Postgraduate Medical Education

One of the premier residency programs in North America, the Ophthalmology Residency Training Program at the University of Ottawa established in 1963. Since then, many residents have graduated and now practice throughout North America and in several countries overseas.

The University of Ottawa provides a five year comprehensive training in ophthalmology, leading to eligibility to write the Royal College specialty examinations in ophthalmology. Following the first year of broad-based clinical exposure, the residents are ready to begin their four core years of ophthalmology. Throughout the four years, there are dedicated formal lecture times and seminars which continue throughout the academic year. Also, the Department sponsors an active Visiting Professors’ Program attracting world-class clinicians and scientists and a journal club is held monthly with both faculty and community ophthalmologist participating. Residents attend a number of conferences throughout the year and are encouraged to make presentations at national and international ophthalmic meetings. The academic highlight of the year is the resident Scientific and Research Day. Residents and Fellows present the results of their research projects to staff and community ophthalmologists and a visiting professor is invited to give the J.D. Allen Lecture (named after the chairman of the Department at the time when the first residents were enrolled).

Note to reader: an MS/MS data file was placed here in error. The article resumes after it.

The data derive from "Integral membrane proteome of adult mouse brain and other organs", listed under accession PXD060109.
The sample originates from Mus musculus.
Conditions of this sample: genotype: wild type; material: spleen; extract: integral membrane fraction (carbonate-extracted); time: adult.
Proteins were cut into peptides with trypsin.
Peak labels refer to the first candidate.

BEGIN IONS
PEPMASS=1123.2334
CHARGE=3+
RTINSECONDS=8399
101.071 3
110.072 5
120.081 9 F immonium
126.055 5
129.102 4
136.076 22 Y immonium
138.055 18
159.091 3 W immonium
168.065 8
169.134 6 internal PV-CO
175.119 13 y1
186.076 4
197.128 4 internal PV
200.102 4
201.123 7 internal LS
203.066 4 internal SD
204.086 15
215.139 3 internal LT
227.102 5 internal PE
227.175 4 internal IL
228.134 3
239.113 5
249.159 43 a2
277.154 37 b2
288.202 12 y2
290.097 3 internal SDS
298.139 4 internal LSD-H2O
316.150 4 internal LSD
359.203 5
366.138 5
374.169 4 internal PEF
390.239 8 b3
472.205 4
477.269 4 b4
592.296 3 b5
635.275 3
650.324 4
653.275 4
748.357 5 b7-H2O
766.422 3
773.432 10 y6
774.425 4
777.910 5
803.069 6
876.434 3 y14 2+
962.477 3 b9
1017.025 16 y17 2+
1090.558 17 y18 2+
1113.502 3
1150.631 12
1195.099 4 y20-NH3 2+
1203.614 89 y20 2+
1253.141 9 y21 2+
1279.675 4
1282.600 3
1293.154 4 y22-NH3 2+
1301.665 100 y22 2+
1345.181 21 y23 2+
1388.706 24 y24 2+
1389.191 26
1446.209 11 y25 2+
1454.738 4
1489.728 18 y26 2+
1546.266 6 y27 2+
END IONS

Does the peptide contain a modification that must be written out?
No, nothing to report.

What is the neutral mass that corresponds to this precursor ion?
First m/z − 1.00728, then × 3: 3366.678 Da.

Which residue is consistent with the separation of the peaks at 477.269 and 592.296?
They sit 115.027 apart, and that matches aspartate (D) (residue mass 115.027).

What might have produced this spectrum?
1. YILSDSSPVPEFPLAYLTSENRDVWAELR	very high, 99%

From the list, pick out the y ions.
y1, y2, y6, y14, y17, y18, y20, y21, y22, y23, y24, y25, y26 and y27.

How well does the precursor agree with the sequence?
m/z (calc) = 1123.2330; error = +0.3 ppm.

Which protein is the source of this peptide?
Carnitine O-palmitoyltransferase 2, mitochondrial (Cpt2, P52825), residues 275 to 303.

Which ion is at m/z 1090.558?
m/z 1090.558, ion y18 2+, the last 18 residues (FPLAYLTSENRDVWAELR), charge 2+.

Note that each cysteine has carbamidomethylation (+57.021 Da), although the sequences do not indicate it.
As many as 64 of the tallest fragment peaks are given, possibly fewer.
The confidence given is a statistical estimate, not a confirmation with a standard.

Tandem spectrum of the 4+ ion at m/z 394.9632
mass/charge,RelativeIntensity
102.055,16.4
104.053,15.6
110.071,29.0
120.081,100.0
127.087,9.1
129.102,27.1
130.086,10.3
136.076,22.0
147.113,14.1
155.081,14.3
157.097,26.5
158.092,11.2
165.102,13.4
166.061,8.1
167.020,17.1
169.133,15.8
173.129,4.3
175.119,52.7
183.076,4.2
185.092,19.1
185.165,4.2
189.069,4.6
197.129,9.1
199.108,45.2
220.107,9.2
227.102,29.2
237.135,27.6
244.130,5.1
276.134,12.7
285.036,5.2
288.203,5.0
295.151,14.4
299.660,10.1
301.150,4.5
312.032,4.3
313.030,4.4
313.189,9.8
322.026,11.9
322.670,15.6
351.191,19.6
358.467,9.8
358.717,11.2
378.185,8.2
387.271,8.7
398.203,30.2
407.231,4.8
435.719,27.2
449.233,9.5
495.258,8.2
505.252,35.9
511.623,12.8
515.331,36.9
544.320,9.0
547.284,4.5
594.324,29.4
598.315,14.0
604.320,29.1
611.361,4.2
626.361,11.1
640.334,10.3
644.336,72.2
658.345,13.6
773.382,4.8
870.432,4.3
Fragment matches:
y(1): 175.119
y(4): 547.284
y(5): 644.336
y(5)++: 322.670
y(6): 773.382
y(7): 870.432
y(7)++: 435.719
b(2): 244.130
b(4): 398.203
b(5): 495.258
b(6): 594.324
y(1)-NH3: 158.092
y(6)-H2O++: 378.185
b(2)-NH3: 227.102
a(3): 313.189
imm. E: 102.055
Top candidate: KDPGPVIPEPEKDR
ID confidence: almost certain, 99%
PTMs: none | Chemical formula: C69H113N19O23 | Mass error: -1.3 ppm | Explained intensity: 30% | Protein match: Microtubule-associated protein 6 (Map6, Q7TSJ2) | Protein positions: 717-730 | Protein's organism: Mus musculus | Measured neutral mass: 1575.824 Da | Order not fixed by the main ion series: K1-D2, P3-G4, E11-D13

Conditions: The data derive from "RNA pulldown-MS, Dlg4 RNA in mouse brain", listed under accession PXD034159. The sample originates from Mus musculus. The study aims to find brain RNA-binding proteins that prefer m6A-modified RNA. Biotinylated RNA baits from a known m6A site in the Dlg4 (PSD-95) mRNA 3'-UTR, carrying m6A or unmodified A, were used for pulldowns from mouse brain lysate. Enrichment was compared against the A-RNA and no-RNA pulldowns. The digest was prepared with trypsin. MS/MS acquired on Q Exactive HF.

The new curriculum, encompassing four years of training, has dedicated research time, elective and more in-depth exposure to subspecialties. The resident’s progress is closely monitored in clinics, operating room and teaching sessions and by practice oral examinations. All residents write the OKAP (Ophthalmic Knowledge Assessment Program) exam in the spring of each year.

The Department of Ophthalmology has continued to grow and now consists of forty-five full-time and part-time ophthalmologists and two PhDs. Voluntary part-time ophthalmologists make a major contribution to the Program, devoting their time to teach, to supervise clinics, and to assist residents in surgical cases.

The Faculty is consistently amazed at the quality of applicants. Unfortunately, with only two to three residency positions funded by the Ontario Ministry of Health and Long Term Care available each year, the selection process is extremely difficult.

Many changes will occur in Postgraduate Medical Education in the future and the Faculty is committed to maintaining the level of excellence it has achieved over the years.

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